In the midst of a pandemic that has caused schools to close their doors to students, businesses to close their doors to customers and citizens to simply stay at home behind closed doors, for some it's business as usual.
Take, for example, the Lyons-Brookfield Elementary School District 103 Board of Education, whose board president, Jorge Torres, and allied board majority continue to steamroll their way through the end of the latest school year.
Call us cynics, but you might even say the school board is taking advantage of the pandemic to try to shield its actions from view.
Let's take the latest entry – a special board meeting called last week to push through a number of controversial actions including furloughing a half dozen maintenance workers, firing three central office employees and hiring a new maintenance director and a business manager.
But first, a little background. When the state ban against gatherings of more than 10 people went into effect, most school boards and municipal governments began holding meetings partially or wholly by teleconference, with citizens able to participate by calling in and listening.
Not District 103. The full seven member board, along with regular attendees including the superintendent and board secretary, continues to meet in person – that's nine people if you're keeping track. That leaves room for one member of the press.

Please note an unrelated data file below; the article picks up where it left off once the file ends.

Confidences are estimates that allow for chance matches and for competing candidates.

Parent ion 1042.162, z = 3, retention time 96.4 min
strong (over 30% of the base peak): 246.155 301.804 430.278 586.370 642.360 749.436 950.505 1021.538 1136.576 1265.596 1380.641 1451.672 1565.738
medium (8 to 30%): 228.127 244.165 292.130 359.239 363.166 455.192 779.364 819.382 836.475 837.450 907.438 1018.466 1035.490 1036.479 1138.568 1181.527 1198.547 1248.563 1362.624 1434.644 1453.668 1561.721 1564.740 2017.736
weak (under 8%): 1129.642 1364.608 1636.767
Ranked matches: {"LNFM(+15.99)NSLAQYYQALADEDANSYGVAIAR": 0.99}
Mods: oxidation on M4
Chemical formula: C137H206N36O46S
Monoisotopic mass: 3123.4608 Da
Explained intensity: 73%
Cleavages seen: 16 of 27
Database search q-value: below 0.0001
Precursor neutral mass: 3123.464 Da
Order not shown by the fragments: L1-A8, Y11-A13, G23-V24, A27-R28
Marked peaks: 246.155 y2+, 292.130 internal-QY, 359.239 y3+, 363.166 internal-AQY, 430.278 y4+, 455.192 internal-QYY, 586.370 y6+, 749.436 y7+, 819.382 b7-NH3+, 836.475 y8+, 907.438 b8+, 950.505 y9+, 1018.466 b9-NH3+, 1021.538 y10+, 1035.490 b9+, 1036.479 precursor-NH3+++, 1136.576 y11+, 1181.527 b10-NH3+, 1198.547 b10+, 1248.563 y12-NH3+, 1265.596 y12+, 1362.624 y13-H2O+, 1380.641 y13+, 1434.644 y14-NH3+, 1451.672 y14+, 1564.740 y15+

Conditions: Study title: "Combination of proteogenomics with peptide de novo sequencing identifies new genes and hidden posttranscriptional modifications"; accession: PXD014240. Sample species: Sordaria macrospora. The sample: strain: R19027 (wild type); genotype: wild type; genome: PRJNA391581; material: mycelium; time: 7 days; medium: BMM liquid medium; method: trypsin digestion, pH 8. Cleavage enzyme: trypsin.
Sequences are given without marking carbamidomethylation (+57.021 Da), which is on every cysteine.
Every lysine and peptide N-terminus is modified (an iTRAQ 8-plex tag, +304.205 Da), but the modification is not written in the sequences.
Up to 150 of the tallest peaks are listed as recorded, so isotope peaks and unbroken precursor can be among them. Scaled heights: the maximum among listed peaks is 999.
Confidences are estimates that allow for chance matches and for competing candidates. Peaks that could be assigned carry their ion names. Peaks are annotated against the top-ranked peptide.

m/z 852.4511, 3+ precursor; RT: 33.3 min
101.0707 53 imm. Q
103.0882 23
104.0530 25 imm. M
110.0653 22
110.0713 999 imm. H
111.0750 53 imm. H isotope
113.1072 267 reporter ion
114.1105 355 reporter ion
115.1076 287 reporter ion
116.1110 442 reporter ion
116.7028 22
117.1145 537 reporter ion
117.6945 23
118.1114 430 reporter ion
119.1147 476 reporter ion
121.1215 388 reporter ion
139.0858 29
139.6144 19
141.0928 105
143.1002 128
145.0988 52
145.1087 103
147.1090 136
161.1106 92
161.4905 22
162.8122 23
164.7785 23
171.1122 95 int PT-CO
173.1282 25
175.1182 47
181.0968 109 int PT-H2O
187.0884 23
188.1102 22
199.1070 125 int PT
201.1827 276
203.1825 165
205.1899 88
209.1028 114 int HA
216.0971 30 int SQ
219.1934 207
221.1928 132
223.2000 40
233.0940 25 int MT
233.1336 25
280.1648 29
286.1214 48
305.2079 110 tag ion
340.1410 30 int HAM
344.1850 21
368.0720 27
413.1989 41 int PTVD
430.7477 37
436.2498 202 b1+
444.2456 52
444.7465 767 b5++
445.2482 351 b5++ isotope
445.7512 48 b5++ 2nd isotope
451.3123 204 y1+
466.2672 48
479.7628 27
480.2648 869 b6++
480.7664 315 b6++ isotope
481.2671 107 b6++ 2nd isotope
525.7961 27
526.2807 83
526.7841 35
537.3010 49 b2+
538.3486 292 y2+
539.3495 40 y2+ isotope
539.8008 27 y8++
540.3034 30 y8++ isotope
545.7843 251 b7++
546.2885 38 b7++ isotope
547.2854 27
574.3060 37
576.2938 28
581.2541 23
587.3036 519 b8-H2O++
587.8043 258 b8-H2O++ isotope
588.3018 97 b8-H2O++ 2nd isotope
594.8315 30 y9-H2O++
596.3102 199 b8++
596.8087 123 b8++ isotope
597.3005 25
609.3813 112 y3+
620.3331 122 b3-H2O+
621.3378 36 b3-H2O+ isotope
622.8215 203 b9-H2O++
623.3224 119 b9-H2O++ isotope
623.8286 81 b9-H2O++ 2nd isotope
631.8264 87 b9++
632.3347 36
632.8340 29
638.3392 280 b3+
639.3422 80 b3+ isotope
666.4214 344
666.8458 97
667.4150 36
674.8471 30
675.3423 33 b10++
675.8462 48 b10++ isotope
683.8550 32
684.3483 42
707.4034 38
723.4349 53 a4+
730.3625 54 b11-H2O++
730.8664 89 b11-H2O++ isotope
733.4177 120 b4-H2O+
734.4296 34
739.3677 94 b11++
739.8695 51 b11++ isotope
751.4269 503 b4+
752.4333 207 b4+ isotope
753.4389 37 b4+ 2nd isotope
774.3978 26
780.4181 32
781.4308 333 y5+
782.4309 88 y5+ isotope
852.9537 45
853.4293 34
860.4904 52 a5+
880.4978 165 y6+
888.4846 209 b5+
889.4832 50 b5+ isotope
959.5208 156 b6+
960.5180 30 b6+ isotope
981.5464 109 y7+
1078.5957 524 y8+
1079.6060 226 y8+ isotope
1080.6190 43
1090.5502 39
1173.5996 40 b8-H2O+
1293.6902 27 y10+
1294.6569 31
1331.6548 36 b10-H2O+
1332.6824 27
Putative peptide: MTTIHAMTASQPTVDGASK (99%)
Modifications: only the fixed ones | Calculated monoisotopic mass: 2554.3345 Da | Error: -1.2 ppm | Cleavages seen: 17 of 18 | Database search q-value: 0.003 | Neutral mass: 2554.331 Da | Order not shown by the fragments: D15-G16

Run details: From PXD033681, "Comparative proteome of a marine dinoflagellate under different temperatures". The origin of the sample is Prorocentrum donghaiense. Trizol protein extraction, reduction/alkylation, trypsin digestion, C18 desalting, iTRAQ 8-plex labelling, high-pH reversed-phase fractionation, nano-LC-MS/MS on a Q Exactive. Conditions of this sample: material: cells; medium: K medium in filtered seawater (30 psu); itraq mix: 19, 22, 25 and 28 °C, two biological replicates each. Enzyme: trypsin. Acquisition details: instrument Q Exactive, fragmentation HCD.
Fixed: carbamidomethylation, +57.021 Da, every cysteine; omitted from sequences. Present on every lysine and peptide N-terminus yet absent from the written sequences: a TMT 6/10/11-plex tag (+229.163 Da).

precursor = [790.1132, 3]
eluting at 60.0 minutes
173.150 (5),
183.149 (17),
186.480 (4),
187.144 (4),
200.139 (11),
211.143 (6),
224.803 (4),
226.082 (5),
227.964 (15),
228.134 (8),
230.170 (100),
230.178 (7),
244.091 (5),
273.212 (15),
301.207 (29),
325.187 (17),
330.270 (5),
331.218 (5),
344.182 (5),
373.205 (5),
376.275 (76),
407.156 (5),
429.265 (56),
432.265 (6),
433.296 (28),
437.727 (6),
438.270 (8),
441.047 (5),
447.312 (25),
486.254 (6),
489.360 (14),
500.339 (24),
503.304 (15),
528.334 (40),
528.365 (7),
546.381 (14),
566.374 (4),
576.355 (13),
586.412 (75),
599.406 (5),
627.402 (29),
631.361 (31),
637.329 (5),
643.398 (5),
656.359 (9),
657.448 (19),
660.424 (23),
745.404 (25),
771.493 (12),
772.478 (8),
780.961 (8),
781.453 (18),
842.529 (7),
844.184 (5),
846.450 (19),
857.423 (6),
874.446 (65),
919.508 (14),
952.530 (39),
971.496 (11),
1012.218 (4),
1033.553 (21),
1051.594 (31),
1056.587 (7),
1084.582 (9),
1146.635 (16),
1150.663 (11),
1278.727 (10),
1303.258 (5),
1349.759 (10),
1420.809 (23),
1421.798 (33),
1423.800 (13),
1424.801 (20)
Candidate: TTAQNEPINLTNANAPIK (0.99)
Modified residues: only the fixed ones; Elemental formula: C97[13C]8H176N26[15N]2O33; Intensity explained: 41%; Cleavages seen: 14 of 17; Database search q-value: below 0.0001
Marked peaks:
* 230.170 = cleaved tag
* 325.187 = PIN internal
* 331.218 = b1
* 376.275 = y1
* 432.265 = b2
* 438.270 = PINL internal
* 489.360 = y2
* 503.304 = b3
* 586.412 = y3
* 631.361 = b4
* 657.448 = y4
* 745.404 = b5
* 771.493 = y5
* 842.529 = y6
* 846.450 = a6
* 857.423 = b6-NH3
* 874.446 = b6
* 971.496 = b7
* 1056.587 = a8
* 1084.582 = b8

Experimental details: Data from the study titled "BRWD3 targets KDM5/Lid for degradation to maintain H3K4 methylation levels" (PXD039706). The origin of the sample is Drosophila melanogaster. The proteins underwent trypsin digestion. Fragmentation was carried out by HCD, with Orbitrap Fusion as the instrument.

There are two media outlets that regularly cover D103. The Landmark, an independent (and now nonprofit) newspaper operation and Des Plaines Valley News, whose ownership is closely tied to the political patrons of the District 103 board majority.
A couple of hours before last week's special meeting, Landmark reporter Bob Skolnik got a call from the school board secretary informing him that he didn't need to show up, since there wasn't room for him at the meeting.
Of course, the Landmark doesn't operate that way and Skolnik showed up anyway. Two police officers informed him he couldn't enter the room, but he stood in the doorway to catch as much of the proceedings as possible.
The question is why is there no way for media or citizens to attend the meeting virtually? The district employs a director of technology. Does the board not trust its own employee to be able to set up a conference call?
The school board's inability to even attempt to virtually loop in citizens who elected them to serve indicates a level of contempt that's hard to disguise.
At the special meeting last week, the board again failed to discuss the most recent hirings and firings in executive session before action was taken, and most board members had no idea what the qualifications of the new hires were before voting on them.
When the school board hired a new communications consultant last month – coincidentally at a fee just short of the amount needed to seek proposals -- it was the same story.
Who did the school board just hire? Who knows? Torres says they're OK and that oughta be good enough for you.